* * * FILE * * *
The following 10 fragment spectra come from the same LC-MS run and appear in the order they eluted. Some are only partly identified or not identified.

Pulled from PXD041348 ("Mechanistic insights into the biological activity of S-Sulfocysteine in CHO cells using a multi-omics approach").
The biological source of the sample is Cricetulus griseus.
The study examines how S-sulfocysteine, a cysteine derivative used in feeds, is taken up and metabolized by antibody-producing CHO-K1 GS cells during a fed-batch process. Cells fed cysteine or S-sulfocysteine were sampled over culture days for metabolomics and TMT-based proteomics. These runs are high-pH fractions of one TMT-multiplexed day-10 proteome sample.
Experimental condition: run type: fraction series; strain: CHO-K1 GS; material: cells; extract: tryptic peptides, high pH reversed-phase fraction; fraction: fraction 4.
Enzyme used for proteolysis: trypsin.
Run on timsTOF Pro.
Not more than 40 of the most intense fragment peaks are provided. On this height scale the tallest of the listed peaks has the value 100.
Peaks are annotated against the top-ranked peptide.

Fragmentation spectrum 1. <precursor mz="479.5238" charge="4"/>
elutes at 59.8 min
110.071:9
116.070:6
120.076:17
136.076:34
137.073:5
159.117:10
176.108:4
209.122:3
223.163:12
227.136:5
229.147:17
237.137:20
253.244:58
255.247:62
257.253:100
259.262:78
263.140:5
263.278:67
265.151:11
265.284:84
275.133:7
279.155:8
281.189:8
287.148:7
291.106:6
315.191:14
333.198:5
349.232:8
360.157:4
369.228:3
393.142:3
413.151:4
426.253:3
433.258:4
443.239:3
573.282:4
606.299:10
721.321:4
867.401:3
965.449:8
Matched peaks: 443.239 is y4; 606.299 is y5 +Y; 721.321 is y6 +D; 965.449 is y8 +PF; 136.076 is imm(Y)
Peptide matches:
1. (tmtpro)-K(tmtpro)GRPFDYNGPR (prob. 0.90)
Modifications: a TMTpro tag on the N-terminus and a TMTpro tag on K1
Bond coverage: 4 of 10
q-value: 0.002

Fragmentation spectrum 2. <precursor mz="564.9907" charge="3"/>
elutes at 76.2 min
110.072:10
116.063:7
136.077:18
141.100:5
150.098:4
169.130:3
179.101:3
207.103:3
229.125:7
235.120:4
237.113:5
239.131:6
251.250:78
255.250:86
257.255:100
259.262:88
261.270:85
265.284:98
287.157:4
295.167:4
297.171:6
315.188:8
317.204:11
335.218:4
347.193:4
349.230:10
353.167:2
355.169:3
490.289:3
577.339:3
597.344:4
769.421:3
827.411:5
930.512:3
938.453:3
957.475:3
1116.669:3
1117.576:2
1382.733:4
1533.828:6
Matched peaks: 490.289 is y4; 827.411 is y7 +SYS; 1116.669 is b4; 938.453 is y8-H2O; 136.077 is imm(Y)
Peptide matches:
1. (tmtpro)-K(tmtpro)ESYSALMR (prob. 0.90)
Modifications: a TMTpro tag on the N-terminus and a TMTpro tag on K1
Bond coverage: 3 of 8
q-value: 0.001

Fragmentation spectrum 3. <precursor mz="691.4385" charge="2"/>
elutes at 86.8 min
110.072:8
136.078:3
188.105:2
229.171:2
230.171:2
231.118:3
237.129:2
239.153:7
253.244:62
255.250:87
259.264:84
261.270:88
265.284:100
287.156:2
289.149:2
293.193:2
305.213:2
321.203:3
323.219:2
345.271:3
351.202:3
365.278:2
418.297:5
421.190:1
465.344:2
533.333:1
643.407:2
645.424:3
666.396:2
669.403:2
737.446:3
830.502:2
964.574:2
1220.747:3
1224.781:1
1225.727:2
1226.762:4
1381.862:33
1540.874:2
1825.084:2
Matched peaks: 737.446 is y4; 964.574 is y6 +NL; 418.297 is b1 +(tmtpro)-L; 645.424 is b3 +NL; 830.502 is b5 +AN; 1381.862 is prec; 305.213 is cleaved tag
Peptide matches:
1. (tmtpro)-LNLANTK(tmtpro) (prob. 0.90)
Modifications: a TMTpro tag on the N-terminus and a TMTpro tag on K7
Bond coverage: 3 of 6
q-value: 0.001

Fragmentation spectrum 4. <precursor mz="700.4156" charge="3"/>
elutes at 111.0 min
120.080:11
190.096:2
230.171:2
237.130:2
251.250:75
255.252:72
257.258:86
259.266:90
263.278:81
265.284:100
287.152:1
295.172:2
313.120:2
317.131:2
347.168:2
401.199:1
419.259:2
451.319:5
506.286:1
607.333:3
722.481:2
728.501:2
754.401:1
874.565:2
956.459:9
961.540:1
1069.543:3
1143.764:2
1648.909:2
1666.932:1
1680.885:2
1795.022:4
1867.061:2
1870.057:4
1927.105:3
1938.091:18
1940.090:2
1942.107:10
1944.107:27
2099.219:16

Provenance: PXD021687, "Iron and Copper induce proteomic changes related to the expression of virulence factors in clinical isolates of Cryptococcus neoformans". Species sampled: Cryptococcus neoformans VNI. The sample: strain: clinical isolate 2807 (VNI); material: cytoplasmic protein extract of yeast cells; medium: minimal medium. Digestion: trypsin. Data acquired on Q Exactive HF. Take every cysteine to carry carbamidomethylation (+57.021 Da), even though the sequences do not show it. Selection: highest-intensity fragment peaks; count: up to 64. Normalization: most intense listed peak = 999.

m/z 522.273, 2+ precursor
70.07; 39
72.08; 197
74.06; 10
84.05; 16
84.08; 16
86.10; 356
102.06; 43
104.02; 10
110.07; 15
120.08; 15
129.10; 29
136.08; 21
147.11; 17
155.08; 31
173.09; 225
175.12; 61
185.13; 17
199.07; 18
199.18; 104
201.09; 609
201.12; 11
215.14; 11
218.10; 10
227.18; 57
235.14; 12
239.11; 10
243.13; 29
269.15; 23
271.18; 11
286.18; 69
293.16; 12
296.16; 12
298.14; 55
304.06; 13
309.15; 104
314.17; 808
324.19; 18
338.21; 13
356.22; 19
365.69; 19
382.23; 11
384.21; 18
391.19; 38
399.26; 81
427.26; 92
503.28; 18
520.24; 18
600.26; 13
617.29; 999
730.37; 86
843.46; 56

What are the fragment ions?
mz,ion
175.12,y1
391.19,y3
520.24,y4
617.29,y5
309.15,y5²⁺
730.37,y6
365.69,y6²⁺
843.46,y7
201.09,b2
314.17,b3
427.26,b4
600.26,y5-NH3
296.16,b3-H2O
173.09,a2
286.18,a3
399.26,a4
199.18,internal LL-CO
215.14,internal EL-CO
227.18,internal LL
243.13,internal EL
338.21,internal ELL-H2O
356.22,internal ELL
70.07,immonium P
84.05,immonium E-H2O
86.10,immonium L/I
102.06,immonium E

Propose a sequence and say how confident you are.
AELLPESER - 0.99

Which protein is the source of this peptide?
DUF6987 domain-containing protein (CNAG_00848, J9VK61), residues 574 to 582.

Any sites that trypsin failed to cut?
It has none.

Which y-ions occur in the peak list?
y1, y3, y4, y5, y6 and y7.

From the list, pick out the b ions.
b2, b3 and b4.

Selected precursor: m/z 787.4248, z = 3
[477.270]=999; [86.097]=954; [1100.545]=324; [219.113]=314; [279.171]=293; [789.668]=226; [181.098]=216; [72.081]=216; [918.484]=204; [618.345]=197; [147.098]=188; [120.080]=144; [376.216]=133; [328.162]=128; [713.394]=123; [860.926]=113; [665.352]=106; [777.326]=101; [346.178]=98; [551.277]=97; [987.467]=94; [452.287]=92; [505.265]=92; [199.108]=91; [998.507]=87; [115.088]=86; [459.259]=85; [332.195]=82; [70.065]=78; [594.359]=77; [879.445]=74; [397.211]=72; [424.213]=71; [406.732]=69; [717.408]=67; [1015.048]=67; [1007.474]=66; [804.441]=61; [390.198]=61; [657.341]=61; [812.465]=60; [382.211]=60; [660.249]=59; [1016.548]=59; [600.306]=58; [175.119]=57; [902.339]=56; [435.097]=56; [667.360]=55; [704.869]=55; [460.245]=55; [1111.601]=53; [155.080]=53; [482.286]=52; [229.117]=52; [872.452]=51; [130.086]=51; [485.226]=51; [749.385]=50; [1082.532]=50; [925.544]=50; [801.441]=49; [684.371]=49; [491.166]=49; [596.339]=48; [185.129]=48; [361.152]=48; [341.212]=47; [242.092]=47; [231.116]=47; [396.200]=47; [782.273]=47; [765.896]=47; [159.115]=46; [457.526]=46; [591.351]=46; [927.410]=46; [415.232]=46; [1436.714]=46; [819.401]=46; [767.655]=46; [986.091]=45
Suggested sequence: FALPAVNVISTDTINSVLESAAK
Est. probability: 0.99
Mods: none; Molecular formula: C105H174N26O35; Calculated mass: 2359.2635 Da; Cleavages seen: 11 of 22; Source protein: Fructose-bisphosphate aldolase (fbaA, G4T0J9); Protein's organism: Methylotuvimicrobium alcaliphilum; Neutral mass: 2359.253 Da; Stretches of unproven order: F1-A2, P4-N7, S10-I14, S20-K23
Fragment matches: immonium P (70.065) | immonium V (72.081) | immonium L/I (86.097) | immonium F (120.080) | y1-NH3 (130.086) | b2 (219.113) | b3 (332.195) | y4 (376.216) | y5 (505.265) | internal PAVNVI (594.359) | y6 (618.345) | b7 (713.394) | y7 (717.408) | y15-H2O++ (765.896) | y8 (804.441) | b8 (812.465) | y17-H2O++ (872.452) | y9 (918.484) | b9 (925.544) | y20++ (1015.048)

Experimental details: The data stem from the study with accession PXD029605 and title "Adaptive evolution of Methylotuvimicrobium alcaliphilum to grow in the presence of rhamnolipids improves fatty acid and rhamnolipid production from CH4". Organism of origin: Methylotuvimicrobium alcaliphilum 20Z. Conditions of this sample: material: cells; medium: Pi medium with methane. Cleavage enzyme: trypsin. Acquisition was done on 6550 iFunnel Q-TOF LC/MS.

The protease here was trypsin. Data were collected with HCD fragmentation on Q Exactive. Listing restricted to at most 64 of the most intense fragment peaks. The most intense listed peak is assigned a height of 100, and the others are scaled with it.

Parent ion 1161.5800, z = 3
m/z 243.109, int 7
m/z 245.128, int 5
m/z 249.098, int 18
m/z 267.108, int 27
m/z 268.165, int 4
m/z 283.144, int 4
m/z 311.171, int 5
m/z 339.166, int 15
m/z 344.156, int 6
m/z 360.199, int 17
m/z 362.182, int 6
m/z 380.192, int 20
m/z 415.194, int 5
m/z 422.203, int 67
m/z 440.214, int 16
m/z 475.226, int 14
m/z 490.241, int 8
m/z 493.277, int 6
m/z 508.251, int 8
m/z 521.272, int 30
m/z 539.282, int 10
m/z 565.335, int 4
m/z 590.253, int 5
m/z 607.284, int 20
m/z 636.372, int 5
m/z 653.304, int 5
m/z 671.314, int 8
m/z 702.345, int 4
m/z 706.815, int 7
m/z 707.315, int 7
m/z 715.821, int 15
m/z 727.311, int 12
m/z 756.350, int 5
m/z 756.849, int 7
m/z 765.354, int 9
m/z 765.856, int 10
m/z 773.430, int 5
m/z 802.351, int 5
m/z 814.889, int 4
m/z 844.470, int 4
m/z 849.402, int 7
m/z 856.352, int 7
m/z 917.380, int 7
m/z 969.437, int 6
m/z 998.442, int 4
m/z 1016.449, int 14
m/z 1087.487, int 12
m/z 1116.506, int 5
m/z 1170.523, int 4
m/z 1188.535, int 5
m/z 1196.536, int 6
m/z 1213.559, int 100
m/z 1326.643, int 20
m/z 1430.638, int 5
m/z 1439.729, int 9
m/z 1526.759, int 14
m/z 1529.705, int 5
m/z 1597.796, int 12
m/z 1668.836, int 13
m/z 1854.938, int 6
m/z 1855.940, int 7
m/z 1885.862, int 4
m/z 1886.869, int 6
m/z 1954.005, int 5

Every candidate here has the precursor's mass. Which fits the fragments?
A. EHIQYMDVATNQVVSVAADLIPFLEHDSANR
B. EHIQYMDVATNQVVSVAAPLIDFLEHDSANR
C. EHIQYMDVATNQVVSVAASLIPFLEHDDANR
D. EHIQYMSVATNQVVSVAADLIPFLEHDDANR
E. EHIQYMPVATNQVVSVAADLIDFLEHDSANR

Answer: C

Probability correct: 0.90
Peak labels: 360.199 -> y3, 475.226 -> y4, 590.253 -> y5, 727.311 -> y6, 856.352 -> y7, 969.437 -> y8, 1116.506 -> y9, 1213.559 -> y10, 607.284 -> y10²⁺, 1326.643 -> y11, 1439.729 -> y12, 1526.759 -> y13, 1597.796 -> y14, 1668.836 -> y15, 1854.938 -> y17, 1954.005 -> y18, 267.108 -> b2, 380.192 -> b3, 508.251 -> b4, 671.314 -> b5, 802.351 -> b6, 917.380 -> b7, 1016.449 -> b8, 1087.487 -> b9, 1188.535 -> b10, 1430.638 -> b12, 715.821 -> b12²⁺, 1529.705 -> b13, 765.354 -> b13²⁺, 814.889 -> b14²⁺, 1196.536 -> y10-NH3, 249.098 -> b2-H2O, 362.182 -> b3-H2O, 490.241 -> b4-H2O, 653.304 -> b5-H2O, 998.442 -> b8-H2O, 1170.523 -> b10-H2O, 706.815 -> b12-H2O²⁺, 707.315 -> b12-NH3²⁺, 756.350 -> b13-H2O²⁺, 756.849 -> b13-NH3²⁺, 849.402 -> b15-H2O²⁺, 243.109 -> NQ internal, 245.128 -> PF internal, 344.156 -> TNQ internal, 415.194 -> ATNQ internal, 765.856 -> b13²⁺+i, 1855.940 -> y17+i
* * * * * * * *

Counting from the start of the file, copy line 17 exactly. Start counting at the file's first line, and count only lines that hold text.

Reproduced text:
159.117:10